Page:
View Mobile Site

Ask the Expert

Signal Photos


Janice France-Pettit: New credit-card rules you should know

Union Bank of California

Posted: June 12, 2010 4:55 a.m.
Updated: June 11, 2010 5:17 p.m.

In February 2010, new credit card rules established by the Credit Card Accountability Responsibility and Disclosure Act of 2009 were put into effect. Many consumers may have already experienced these changes, and it is important to have a sound understanding of what the new rules might mean for you and your finances.

Following is a brief review of the new credit card rules.

Credit card companies must give you 45 days notice for any fees, increased interest rates or changes to the terms and conditions of your card. The notice should provide an adequate amount of time for you to close your card or to determine if you need more information.

However, if you chose to close your card, you may be required to pay off the balance at an increased rate or a shorter amount of time, so be sure to research these penalties before making a decision. There are certain scenarios where the credit card company does not have to send you these notices, such as if your rate has increased because you have not made the payments as agreed.

To verify if you will receive notices, you may visit the Federal Reserve's website at

Your credit card bill will now show you how long it will take you to pay off your existing balance if you continue to make the minimum payments. It will also reveal how much you need to pay each month in order to pay off your balance within three years.

Billing and payment
Credit card issuers are required to provide consumers "reasonable time" to pay their bills. Payments will be due at least 21 calendar days from the time the bill is mailed.

Your payment will always be due on the same date each billing cycle and your payment cutoff time cannot be before 5 p.m. on the date it is due. Another requirement for credit card companies is that they have to allow you one business day to complete a payment if it is due on a weekend or holiday.

The new legislation also prohibits double cycle billing - when interest charges are calculated based on balances from previous cycles, as opposed to the current billing cycle.

The law requires credit card companies to pay off the highest interest rate balances first. If you pay above the minimum on your monthly payment, then those extra funds will be used to pay off your highest interest rates first. There are exceptions to this rule, so consult with your financial advisor or the Federal Reserve Web site for more information.

Rate and fee rules
In general, your credit card company cannot increase your interest rates within the first year you open the account. If the company does increase your rate after a year then the new rate will only apply to new charges and your old interest rate will apply to your existing balance.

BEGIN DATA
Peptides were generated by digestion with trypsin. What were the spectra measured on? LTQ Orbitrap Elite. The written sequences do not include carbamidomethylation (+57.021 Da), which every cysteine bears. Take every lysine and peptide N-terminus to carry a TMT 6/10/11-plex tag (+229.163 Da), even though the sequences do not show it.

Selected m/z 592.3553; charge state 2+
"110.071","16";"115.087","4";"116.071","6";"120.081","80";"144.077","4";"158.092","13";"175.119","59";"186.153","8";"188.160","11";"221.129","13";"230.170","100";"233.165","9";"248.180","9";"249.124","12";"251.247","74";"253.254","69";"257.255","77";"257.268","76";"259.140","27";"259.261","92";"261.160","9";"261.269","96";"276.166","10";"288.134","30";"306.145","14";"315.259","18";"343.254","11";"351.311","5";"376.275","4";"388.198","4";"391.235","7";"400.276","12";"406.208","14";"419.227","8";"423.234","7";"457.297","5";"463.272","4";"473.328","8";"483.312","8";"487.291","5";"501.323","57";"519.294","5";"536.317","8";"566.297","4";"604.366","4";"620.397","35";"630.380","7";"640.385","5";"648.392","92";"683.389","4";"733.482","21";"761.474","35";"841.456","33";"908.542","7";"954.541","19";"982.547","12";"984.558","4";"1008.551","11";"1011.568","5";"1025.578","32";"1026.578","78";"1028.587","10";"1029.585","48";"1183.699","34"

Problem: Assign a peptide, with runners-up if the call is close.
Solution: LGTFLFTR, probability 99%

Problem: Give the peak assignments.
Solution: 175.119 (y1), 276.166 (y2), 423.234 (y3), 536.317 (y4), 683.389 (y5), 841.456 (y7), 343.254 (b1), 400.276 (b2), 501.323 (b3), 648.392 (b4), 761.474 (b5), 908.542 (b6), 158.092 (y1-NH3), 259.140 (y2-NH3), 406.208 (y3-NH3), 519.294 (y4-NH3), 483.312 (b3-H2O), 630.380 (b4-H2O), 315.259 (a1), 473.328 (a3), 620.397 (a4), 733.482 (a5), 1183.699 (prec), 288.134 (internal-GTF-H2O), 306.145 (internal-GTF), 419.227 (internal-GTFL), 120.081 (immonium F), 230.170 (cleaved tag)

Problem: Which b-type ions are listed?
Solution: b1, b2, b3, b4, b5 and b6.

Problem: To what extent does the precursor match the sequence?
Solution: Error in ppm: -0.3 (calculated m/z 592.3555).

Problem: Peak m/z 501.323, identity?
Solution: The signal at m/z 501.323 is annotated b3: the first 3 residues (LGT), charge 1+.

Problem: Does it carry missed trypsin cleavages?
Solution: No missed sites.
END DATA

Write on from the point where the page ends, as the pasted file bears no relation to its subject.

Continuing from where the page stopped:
You are now required to inform your credit card company if you want to allow transactions that exceed your credit limit. If you do not, transactions that exceed your limit may be denied. Credit card issuers will not be permitted to charge over-limit fees unless a cardholder permits the issuer to process over-limit transactions.

Also, credit card companies cannot impose fees, such as annual fees, that total more than 25 percent of the initial credit limit.

The law also requires credit card issuers to prove that young adults under the age of 21 have an independent means of repaying credit card debt or have a parent, guardian, or other qualified individual 21 years or older co-sign the credit card application.

There are exceptions to each rule mentioned above, so you should monitor online resources, such as, and regularly communicate with your financial advisor to stay informed.

The foregoing article is intended to provide general information about retirement planning for businesses and is not considered financial or tax advice from Union Bank. Please consult your financial or tax advisor. Janice France-Pettit is a senior vice president and regional manager for Union Bank, overseeing the Simi Valley, San Fernando Valley and Antelope Valley regions. Her column reflects her own opinion and not necessarily that of The Signal.



Most Popular Articles

There are no articles at this time.
Commenting not available.
Commenting is not available.


Powered By
Morris Technology
Please wait ...